Sunday, March 18, 2012

Vegetarian Pad Thai

Pad Thai is the signature noodle dish of Thai cuisine. It  is a very popular street food consisting of stir-fried rice noodles with eggs, fish sauce, tamarind juice, red chilli pepper, plus any combination of bean sprouts, shrimp, chicken, or tofu, garnished with crushed peanuts, cilantro and lime juice. My daughter orders Pad Thai every time we are in a Thai or a Pan Asian restaurant. One version served in America has peanut butter in the sauce, almost mimicking an Indonesian satay sauce. Another version uses ketchup and the noodles are completely red. I personally like the authentic Pad Thai with its spicy, salty, sour and sweet balance. The spice comes from the green chilies and paprika, salty from the fish sauce, sour from the Tamarind and sweet from the brown sugar. This recipe makes a vegetarian Pad Thai substituting the soy sauce for fish sauce as well as the meat and is pretty close to perfect. Once you try it you might tend to agree.

It is a wonderful one dish dinner which requires no accompaniments at all, but if you have a family like mine, then a side order of frozen veggie dumplings would be great. We devour the ones from Trader Joes.

Pad thai
6 ounces pad thai noodles or rice sticks
2 ounces lite firm tofu, cut into ½ -inch dice
2 tablespoons roasted peanuts (I like them left whole, but you could lightly crush them)
½ tablespoon butter or canola oil
1 large organic egg
2 tablespoons canola oil
1 teaspoon very finely minced lemongrass, only the inner tender bit
1 teaspoon minced green chilies
2 teaspoons chopped shallots
1 ½ teaspoons minced ginger
1 teaspoon lime zest
1 tablespoon chopped cilantro leaves + more for garnish
1 ½ cups bean sprouts
1 medium sized carrot grated
1 ¼ cups finely shredded napa cabbage (green cabbage can be substituted)

One lime, cut into wedges to serve

Sweet and Sour Sauce
1 ½  tablespoons lime juice 
1 ½  tablespoons tamarind paste  + 1 ½ tablespoons water 
½ teaspoon paprika or cayenne (depending on your tolerance for spice)
1/3 cup dark brown sugar loosely packed
½ teaspoon kosher salt
In a small saucepan, combine all the ingredients and bring to a boil. Reduce slightly and set aside to cool. Reserve. (The sauce gets too thick if too cool - so don't make it too much in advance)

Salty and Spicy Sauce
3 tablespoons low sodium  soy sauce
1 tablespoon brown rice vinegar (regular unseasoned rice vinegar can be substituted)
1 tablespoon water 
1 tablespoon granulated sugar 
2 teaspoons finely minced garlic 
2 teaspoons finely minced serrano chiles or any other hot chili (remove the seeds if you don’t like it spicy)
3 tablespoon minced cilantro leaves
In a small bowl, combine all the ingredients above and stir until well blended. Keep aside.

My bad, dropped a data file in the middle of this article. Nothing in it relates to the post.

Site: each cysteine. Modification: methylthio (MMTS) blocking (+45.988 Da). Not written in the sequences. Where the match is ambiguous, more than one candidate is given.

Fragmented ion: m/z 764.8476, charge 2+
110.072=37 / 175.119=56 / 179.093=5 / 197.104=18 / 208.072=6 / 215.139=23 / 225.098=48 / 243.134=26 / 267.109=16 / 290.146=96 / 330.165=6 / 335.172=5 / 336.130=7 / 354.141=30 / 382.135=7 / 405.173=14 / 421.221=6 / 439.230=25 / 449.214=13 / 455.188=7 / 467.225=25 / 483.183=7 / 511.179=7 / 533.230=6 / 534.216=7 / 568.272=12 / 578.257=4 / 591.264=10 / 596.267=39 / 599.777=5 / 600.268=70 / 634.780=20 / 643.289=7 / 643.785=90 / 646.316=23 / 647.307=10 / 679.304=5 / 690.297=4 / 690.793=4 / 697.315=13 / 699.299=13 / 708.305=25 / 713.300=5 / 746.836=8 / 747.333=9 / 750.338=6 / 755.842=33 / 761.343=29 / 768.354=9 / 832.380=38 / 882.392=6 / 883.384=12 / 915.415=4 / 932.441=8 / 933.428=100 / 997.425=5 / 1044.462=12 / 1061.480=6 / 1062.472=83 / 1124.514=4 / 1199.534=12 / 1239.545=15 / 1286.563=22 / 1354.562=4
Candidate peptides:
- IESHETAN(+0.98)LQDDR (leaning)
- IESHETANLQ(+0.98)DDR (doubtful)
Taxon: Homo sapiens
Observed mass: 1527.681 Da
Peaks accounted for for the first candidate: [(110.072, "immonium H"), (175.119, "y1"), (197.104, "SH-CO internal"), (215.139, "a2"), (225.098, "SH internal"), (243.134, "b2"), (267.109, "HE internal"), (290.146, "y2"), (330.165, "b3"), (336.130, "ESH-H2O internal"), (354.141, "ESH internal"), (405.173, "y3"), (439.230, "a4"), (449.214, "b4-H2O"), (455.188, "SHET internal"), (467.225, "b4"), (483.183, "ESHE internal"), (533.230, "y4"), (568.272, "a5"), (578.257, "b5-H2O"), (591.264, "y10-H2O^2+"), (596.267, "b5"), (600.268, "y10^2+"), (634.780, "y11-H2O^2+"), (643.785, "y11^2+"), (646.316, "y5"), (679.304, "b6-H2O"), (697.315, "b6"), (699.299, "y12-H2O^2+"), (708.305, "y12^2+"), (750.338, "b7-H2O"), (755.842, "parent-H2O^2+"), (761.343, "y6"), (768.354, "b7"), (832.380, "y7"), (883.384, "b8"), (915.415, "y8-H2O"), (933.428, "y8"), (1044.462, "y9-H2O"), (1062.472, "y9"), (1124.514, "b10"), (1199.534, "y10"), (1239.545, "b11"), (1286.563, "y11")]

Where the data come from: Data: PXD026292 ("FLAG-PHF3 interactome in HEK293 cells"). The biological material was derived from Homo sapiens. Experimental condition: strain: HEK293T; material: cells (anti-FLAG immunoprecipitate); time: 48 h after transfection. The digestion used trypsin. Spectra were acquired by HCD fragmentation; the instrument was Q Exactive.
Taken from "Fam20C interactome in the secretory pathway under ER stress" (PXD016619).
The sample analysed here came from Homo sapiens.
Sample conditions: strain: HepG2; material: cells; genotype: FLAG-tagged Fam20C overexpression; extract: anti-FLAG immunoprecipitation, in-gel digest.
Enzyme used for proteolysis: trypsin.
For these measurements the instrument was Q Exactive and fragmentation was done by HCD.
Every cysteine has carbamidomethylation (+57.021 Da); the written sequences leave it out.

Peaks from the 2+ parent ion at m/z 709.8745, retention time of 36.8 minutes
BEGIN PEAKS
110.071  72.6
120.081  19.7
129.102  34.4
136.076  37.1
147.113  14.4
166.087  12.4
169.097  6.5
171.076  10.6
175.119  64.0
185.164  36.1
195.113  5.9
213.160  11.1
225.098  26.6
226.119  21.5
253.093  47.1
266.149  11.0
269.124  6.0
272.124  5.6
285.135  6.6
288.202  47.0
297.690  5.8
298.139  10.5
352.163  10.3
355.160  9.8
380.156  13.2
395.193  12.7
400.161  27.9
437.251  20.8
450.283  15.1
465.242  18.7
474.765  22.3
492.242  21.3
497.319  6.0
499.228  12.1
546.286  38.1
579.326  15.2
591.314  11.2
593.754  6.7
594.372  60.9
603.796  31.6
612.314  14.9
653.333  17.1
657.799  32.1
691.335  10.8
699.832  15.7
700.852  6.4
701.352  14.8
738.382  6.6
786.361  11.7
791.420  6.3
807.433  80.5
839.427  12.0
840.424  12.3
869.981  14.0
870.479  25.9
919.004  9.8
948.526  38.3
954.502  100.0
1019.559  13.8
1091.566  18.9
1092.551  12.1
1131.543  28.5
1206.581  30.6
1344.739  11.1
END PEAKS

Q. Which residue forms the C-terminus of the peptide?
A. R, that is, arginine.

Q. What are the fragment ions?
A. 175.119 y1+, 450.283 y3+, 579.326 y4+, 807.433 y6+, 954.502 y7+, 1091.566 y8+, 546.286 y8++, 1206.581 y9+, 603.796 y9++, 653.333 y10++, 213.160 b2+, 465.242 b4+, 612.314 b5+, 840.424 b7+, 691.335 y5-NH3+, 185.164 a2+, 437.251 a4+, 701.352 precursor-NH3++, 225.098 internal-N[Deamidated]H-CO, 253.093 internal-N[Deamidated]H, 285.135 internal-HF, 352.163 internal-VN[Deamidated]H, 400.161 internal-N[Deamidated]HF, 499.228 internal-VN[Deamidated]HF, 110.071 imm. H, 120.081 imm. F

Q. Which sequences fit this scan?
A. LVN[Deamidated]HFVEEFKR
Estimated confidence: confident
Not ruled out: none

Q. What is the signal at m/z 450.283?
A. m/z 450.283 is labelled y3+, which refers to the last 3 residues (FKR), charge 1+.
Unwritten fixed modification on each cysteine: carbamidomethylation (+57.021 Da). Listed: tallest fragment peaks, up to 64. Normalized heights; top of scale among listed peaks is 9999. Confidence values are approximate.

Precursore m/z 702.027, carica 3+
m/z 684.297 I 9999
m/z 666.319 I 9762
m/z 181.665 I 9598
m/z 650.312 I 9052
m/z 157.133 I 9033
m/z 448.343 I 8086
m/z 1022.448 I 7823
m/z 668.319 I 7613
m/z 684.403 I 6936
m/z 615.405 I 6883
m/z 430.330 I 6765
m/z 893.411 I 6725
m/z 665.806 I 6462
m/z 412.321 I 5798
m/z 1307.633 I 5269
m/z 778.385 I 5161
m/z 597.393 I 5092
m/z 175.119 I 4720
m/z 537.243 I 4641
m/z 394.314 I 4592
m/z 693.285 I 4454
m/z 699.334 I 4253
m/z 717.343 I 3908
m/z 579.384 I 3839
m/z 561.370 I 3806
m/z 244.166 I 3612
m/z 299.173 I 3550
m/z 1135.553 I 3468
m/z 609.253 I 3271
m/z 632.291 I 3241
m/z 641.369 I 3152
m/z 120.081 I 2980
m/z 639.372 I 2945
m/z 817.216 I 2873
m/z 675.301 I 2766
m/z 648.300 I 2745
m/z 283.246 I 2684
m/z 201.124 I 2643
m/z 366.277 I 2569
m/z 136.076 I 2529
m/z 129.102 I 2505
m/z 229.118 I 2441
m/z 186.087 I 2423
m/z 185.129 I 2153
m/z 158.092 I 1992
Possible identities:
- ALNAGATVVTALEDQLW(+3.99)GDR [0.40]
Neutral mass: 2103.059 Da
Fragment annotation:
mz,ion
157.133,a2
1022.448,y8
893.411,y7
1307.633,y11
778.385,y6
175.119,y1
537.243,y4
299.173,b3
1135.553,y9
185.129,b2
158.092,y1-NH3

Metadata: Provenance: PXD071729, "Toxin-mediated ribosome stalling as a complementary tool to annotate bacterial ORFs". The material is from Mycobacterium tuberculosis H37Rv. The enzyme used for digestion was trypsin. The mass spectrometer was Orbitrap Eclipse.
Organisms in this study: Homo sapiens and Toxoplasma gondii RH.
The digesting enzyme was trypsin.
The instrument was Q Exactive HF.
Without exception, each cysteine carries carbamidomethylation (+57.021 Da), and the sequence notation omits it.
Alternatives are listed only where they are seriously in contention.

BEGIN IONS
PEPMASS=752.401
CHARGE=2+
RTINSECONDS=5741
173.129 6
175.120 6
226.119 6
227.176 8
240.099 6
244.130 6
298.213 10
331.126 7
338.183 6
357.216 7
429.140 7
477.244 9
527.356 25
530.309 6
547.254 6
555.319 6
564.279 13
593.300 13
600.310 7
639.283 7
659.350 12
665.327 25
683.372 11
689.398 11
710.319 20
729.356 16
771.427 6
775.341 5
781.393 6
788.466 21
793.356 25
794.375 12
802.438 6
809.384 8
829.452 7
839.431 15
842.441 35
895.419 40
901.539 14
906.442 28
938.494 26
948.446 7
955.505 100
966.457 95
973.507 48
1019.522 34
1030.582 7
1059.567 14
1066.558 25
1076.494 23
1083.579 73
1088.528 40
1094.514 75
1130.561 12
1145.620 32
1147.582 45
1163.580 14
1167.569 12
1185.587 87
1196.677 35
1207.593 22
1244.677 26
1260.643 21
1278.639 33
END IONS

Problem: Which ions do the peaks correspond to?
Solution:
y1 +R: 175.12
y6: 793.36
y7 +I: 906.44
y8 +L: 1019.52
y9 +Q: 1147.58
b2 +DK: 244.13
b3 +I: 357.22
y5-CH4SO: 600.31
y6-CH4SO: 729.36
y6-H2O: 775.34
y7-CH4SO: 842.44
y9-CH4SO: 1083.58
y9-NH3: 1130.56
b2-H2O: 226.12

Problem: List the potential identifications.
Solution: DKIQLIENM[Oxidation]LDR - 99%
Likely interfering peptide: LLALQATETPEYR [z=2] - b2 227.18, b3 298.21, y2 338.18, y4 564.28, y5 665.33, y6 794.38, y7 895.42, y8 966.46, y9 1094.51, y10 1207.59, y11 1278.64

1. Soak the rice noodles in cold water until softened, about 30 minutes. (This can be done several hours ahead of time.) Strain and reserve until needed. 
  2. In a small skillet, heat ½ tablespoon butter. Beat the egg with 1 tablespoon of water and a pinch of salt. Make an omelet. Cool and cut into strips.
  3. Heat 1 tablespoon canola oil in a large wok. Sauté the diced tofu until golden on both sides about 3 to 4 minutes. Drain on a paper towel and set aside.
  4. In the same wok, over high heat, add the remaining 1 tablespoon canola oil. When hot, add the lemongrass, green chilies, shallots, ginger, lemon zest, and cilantro and stir fry for 1 minute. Then add the shredded carrots, shredded cabbage and sauté for 2 minutes till the cabbage is crisp tender. [If you are using green cabbage it may take a little longer to cook.] Then add ¾ cup bean sprouts, 2 tablespoon of the sweet and sour sauce and the salty and spicy sauce and the softened noodles and stir well to mix the sauce with the vegetables and noodles. Cook for 4 to 5 minutes till the noodles are cooked. If the mixture is not wet enough to cover the noodles, add a couple of tablespoons of water. Add the fried tofu, and the omelet strips. Mix well. Garnish with the peanuts, cilantro and the remaining bean sprouts.
  5. Serve warm with a slice of lime.
Serves 3           

Note: A large wok or skillet and high heat is essential to get the perfect pad thai, otherwise the noodles will become sticky. Also, it is important to make it in batches if you are planning to double this recipe.

Other noodle dishes that you might like Stir fried rice noodles

1 comment:

  1. Love this! I used to put peanut butter, so it would be all gooey, but now I know to just put peanuts.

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